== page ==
UK banned Huawei because of ‘US pressure’: former minister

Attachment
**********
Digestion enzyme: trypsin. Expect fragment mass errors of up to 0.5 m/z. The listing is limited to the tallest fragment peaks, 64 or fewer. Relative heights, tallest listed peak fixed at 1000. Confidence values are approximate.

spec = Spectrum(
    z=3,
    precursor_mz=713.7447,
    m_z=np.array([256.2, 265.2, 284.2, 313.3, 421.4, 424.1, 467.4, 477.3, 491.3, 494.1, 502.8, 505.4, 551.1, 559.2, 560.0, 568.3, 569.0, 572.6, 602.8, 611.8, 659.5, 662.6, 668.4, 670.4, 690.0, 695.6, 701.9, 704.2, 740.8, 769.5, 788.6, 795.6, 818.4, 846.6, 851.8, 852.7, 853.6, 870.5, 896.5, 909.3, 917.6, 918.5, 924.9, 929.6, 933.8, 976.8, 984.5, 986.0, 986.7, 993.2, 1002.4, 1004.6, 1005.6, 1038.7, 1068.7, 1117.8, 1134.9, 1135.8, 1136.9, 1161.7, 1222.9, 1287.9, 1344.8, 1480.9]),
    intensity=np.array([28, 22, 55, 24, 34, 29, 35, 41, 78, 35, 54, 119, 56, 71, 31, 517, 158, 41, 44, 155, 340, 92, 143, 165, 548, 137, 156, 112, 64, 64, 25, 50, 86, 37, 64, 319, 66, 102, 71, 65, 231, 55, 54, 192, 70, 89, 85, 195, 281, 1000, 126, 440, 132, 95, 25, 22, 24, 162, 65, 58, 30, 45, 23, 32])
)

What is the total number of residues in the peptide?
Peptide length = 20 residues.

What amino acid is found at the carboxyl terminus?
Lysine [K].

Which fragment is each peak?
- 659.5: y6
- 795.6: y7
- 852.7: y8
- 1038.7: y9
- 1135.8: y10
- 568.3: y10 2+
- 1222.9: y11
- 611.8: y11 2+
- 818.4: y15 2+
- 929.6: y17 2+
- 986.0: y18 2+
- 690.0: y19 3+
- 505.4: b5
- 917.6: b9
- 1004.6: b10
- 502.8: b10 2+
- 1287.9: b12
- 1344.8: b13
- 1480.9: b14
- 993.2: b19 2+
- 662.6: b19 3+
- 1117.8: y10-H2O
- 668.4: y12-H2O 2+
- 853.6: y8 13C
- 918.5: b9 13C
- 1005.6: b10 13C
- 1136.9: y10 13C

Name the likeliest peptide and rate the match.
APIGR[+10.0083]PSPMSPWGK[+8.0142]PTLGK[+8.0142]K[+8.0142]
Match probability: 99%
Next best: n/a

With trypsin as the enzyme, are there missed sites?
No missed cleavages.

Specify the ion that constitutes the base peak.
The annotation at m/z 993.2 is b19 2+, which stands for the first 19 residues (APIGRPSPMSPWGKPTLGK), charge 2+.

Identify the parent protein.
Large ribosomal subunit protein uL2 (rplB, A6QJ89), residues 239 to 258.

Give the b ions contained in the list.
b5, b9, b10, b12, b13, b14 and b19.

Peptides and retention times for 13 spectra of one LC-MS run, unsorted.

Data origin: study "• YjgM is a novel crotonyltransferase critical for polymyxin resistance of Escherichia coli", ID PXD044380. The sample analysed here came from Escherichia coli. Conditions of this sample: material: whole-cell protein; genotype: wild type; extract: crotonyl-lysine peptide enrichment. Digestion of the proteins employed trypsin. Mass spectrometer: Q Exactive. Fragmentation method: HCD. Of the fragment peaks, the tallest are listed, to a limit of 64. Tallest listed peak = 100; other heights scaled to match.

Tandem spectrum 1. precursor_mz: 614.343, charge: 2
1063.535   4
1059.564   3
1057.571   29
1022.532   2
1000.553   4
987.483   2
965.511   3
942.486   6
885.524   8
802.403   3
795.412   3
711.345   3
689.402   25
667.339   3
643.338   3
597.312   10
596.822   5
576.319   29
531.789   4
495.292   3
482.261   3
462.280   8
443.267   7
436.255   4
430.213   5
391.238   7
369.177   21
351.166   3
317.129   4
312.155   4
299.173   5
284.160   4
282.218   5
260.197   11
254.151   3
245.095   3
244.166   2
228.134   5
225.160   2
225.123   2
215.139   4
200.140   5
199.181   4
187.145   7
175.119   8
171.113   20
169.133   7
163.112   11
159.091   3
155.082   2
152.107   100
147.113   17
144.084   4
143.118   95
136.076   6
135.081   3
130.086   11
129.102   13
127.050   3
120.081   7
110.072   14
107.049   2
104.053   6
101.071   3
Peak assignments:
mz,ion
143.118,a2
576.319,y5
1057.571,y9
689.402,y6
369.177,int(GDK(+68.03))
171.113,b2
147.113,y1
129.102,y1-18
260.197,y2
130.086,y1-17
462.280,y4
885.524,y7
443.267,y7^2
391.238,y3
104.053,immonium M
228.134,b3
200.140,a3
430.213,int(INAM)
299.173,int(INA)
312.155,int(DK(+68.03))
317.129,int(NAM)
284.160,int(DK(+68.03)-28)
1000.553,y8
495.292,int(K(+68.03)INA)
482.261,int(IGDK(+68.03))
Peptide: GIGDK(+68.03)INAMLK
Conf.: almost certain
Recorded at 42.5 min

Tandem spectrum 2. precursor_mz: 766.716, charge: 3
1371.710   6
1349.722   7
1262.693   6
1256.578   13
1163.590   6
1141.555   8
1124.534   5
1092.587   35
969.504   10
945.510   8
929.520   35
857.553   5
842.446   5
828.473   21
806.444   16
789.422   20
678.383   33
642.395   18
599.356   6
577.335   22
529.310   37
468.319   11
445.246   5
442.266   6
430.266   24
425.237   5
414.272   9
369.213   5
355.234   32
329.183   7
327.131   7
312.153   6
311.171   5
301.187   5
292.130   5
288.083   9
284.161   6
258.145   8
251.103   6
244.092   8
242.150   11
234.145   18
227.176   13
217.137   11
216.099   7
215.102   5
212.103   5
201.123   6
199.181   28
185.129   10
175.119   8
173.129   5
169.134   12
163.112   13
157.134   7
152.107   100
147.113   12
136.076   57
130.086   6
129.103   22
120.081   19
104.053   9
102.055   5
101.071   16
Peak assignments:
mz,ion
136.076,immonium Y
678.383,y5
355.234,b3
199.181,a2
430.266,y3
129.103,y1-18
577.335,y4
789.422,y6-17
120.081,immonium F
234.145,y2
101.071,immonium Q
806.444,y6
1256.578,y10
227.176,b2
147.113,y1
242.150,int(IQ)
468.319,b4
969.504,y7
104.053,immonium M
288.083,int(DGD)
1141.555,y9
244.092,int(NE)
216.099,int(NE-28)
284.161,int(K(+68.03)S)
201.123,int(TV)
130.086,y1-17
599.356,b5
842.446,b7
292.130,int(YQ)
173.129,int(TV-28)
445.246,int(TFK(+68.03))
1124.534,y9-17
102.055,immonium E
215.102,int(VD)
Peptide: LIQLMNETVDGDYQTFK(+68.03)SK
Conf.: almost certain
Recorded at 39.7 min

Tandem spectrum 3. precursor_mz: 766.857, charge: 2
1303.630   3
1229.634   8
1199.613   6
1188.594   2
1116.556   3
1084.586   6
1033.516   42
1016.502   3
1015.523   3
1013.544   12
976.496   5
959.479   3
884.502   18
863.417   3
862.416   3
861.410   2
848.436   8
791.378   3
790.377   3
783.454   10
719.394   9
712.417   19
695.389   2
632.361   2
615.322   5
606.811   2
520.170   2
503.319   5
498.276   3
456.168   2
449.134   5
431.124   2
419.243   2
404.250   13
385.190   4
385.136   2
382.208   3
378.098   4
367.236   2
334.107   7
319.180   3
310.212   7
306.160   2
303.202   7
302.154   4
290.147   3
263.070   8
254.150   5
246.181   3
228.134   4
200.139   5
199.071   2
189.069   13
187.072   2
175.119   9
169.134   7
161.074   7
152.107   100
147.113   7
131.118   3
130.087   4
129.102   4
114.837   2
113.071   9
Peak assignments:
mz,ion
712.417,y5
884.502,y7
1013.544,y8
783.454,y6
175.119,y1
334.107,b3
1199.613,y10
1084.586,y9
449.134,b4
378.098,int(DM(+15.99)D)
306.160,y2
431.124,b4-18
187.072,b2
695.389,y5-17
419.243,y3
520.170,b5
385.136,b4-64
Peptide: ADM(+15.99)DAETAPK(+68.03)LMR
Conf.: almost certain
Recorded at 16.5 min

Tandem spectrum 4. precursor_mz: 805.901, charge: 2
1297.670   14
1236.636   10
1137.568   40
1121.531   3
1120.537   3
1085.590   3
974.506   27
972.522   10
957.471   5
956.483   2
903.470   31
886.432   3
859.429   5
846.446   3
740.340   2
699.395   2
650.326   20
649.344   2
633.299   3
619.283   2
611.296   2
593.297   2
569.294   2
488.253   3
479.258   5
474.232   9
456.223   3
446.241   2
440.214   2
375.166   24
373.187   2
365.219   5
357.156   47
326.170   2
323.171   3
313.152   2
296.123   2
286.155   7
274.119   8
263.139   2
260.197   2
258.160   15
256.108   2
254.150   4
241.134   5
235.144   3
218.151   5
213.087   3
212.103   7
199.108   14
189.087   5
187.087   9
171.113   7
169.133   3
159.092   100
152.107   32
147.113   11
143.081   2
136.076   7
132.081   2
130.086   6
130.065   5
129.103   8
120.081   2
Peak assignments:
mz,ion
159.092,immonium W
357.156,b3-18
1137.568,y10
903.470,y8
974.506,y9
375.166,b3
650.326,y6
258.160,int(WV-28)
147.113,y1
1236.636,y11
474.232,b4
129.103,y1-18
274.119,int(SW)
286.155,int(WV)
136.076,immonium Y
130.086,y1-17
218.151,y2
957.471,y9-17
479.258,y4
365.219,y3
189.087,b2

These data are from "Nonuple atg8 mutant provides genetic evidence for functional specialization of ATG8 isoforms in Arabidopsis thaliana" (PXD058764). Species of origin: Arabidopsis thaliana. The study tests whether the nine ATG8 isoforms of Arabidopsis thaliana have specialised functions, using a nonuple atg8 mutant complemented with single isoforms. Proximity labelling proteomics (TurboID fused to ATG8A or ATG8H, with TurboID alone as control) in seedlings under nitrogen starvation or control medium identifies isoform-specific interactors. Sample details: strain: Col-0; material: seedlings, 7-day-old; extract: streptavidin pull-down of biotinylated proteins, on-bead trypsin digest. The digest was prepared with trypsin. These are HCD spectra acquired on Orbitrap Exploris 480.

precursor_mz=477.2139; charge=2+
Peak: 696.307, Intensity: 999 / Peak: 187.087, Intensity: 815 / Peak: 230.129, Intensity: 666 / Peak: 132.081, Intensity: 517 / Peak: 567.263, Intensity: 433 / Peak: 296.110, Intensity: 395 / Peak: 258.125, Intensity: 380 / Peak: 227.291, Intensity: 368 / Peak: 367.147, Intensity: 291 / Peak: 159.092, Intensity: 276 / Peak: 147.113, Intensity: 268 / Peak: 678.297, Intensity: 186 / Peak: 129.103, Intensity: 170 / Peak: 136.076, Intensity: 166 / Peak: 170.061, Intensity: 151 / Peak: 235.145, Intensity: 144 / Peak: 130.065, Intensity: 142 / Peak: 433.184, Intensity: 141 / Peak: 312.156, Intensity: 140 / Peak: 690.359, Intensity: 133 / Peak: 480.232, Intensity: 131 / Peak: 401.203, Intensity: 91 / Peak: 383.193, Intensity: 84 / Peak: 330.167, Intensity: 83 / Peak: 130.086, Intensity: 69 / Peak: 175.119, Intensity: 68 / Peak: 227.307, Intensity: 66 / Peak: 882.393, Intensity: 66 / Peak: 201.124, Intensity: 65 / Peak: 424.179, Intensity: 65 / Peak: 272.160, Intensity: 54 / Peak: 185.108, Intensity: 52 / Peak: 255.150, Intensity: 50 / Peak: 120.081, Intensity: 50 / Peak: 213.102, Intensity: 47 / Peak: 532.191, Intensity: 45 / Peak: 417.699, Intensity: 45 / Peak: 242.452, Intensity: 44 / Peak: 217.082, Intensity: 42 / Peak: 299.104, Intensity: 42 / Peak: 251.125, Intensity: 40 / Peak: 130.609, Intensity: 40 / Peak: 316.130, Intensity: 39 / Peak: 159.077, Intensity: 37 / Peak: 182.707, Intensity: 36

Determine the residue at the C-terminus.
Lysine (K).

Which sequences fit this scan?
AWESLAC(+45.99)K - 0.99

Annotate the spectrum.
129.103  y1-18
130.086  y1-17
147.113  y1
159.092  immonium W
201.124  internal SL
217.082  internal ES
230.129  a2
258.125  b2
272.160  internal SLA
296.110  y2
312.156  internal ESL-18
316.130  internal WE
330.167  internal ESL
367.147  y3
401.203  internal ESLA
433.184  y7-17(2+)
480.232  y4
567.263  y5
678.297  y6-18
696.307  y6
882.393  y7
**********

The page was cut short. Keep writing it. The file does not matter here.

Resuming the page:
A former senior minister of the British government has said that the decision to ban 5G equipment and services from Chinese telecom giant Huawei was a result of "pressure" from the US and "had nothing to do with national security." CGTN quoted UK's former business and industry minister Sir Vince Cable, who served as secretary of state for business, innovation and skills from 2010 to 2015 in the coalition government led by David Cameron, as saying that the UK banned Huawei "because the Americans told us we should do it". He said that the UK intelligence and security services gave repeated assurances that there was no risk posed by using Huawei services during his tenure as minister. Read more: Google flags US national security risks from Huawei ban On July 14, 2020, current Prime Minister Boris Johnson's government announced the decision to ban Huawei from Britain's 5G network by ordering telecom companies to remove its equipment by 2027, a move just months after the US slapped sanctions on the world's largest telecom supplier, citing "national security" concerns. When asked about Cable's remarks, Chinese Foreign Ministry spokesperson Wang Wenbin said it once again proved that claims of "national security" risks from 5G technologies were pretexts used by the US to suppress Chinese high-tech companies. "The 'Clean Network' programme launched by the US is synonymous with 'coercive diplomacy.' From Toshiba and Alstom to Huawei, as well as Samsung and Taiwan Semiconductor Manufacturing Co., Ltd. (TSMC), the victims of the US 'coercive diplomacy' are all over the world," Wang said at a regular press briefing Thursday afternoon. "The bullying behaviour of the US will definitely meet more and more widespread resistance and opposition from the international community," he added.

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